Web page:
Stuff to learn in my free time
2016-06-06 13:14:53+00:00, quoting in full:
Один ответ на Кворе 1 стал вот последним катализатором, все это крутилось в голове уже пару лет, настало время формализировать это, пусть с “крутилось в голове” это станет конкретным чеклистом. Потом (но потом) — конкретными планами уровня “до конца месяца я учу Х”
- Learning how to learn
- That Coursera course
- A couple of books on the topic
- Re-read “The art of learning”
- Mental frameworks
- “Теория практического мышления” — законспектировать
- Systems theory
- Grok “Thinking in systems – a primer” — тоже законспектировать и запостить сюда
- Много думать об этом in real life, искать примеры, наблюдать за миром from the perspective of a systems theorist
- See https://www.farnamstreetblog.com/mental-models/ and research them
- Make a big post here with the full list and good explanations
- From this answer about being an expert-generalist there’s “Poor Charlie’s Almanack: The Wit and Wisdom of Charles T. Munger” (goodreads)
- Polya — “How to solve it”
- Adler — “How to read a book”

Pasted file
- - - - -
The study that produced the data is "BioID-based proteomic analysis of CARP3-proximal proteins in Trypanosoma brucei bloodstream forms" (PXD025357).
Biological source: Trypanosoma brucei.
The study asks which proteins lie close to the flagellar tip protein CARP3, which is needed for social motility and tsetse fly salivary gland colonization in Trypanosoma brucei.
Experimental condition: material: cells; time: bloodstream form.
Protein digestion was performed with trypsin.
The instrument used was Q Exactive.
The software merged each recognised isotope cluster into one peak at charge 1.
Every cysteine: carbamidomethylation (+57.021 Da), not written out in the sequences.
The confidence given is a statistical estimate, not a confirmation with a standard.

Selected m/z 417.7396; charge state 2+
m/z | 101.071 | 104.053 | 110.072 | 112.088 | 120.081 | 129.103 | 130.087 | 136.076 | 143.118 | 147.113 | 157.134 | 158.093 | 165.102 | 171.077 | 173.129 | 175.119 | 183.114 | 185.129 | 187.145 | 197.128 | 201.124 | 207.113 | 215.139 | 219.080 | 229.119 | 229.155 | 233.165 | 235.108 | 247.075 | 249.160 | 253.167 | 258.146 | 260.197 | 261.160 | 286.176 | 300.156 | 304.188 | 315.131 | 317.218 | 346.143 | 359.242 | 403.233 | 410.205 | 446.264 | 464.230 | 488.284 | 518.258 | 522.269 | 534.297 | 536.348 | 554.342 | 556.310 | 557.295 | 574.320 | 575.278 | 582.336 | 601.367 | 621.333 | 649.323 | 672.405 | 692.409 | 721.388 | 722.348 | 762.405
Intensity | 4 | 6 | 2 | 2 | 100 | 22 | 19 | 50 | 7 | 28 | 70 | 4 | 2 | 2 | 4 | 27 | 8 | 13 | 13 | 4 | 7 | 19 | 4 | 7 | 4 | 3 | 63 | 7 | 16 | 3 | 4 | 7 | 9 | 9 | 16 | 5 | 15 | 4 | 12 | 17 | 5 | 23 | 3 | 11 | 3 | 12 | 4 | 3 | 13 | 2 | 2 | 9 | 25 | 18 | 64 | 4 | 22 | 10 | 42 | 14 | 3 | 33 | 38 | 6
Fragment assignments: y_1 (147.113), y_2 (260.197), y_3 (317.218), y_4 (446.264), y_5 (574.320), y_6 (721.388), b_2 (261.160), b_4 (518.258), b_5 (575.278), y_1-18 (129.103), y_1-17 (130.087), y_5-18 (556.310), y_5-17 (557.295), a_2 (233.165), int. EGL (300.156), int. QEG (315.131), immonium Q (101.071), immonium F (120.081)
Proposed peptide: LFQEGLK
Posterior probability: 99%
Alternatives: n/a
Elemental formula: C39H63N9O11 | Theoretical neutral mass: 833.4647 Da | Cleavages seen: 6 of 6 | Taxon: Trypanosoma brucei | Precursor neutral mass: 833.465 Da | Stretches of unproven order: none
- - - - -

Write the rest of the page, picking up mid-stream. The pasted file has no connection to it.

- Game theory and rationality
- Improve my memory
- Productivity and stuff
- I hear good things about “Deep Work: Rules for Focused Success in a Distracted World” (“These books should be taken together as a whole because they give you the WHAT, the WHY and the HOW for being an elite knowledge worker.”)
- “Getting Things Done: The Art of Stress-Free Productivity”, a legend
- Philosophy, the very basics; Psychology, the very basics.
- Leaving aside the “everything worth doing is worth doing well”, my old project of “reading from the very beginning” is still okay; I’ll need time, but I will do it.
- BUT the absolute priority in this is to reread and rethink Seneca and Marcus Aurelius
All this on a thread by itself. I will work on my professional skills independently; that means mostly social engineering and infosec. For infosec there’s this, for SE I should at least working in my uni courses.
I mention a lot of books which, traditionally, I would need to buy in paperback to be able to highlight and write on them. Bad on finances, but the 10% rule is still with me; also, objectively/strategically speaking, it’s a very good investment in my future.
Speaking of books: https://www.quora.com/What-are-some-books-that-expand-our-mind/answer/Marcus-Geduld (“What are some books that expand our mind”) — a very thorough answer.